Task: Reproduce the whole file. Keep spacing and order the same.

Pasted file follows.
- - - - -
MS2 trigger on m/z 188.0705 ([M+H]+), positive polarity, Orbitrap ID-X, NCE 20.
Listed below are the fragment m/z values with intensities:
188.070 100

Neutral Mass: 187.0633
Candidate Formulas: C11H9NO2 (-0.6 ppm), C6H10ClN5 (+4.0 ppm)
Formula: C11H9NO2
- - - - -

MS2 trigger on m/z 188.0705 ([M+H]+), positive polarity, Orbitrap ID-X, NCE 20.
Listed below are the fragment m/z values with intensities:
188.070 100

Neutral Mass: 187.0633
Candidate Formulas: C11H9NO2 (-0.6 ppm), C6H10ClN5 (+4.0 ppm)
Formula: C11H9NO2